When Sally made her first appointment for therapy, she emphatically explained that she was in relationship crisis and needed help. A woman in her early thirties, Sally seemed confident, articulate, and eager to get to work.
"I fell in love with my dance instructor," Sally begins."He is an unbelievable dancer," she continues.
"You said there are problems in the relationship."
"Well, sort of."
"Tell me what is going on."
"Well, the problem is he doesn't know I love him."
"Have you told him?"
"Oh, no! No. No, No!"
"What's the resistance?"
"Well, he doesn't even know I like him. I mean, we are friendly, but we only do things in groups."
"You're dating?" I ask, perplexed.
"No," she says, pausing, "Not yet."
Sally's 'relationship' took place in her head. A fantasy became a 24/7 IV drip. As I explore the nature of Sally's fantasy, I discover a highly developed one.
"I have photos of him on the walls of my bedroom," Sally explains. "I even had him sign them."
The the last year, Sally had been fanning the flames of her addiction into a heated and painful obsession. The fantasy had grown in power to the point at which she started following him. She would drive by his house in order to spy on him. She told me that this escape she was creating in her mind felt as if she were taking a shot of heroin. There was immense pleasure and excitement. There was relief from pain and discomfort.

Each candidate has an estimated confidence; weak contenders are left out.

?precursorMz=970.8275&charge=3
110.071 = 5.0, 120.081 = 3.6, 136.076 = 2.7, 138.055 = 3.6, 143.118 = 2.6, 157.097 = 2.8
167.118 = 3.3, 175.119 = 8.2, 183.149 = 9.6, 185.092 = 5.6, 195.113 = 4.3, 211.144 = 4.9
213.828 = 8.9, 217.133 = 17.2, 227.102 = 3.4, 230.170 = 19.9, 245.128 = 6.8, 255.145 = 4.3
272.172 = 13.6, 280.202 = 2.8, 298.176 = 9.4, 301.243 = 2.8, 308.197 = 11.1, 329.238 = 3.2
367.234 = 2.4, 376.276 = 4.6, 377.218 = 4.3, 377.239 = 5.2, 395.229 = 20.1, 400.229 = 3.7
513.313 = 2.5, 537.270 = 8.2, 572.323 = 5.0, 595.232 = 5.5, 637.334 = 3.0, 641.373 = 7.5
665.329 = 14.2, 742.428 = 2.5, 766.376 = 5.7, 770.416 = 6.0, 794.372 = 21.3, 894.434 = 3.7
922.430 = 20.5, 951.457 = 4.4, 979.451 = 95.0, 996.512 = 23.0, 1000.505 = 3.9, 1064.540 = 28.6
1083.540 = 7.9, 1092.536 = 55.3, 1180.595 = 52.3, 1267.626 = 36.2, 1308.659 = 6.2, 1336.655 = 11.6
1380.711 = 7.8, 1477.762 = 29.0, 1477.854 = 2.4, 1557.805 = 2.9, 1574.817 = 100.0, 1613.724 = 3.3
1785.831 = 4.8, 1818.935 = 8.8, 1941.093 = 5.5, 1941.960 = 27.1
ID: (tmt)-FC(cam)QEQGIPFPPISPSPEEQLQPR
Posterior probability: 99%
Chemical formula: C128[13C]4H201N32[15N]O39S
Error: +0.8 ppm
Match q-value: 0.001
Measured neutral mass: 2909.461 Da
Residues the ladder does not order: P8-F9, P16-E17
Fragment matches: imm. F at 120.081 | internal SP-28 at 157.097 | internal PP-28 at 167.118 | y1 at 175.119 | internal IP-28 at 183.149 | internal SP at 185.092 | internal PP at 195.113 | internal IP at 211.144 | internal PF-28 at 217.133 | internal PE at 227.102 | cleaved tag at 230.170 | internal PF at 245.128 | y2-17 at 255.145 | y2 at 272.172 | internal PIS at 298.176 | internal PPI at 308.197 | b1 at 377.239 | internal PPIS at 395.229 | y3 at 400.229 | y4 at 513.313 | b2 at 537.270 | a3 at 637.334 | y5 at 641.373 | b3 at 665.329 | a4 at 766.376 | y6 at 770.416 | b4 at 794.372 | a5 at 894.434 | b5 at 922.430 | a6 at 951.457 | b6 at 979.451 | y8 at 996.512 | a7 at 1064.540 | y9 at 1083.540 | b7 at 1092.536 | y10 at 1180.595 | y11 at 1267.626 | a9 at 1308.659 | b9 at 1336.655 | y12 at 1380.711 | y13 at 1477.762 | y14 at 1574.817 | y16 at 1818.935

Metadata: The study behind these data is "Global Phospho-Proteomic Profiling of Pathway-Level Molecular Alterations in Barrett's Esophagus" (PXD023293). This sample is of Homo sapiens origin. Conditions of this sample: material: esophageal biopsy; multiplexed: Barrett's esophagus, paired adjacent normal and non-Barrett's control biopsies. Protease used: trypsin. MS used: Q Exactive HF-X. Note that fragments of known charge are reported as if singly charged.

Despite all this, Sally is not interested in pursuing any real relationship. Her emotional satisfaction takes place in this world of fantasy. By keeping her feelings secret, she can maintain her fantasy for herself. That way, she believes she has power and control. She can have a secret world that operates just as she wants it to.
The roots of Sally's problem lie in how isolated she had been as a child. She spent almost all of her time alone, until fantasy became her only friend. Fantasy replaced the real world. She crawled into these cocoonlike compartments that reduced her distress. Fantasy became her drug of choice.
Individuals who suffer from multiple addictions often find that these addictions interchange or replace one another. The clients deposit their shame into separate addictive compartment, each driven by a different addictive remedy (drugs, alcohol, sex, gambling, gaming, shopping, etc). The dysfunctional purpose of dissociation is to allow the traumatized individual to continue indulging in his addiction in one place, while banking the self-esteem of having stopped it in another.
An example of this is the alcoholic who becomes sober. Once he is in recovery fro alcohol abuse, he starts acting out sexually.* He old sobriety for alcohol and sexual acting-out in two separate compartments and may not talk about the still-active addiction for years. When I treat a person who has revealed multiple addictions, such as sex, eating and gambling, I treat one at a time, giving priority to the addiction most likely to destroy him.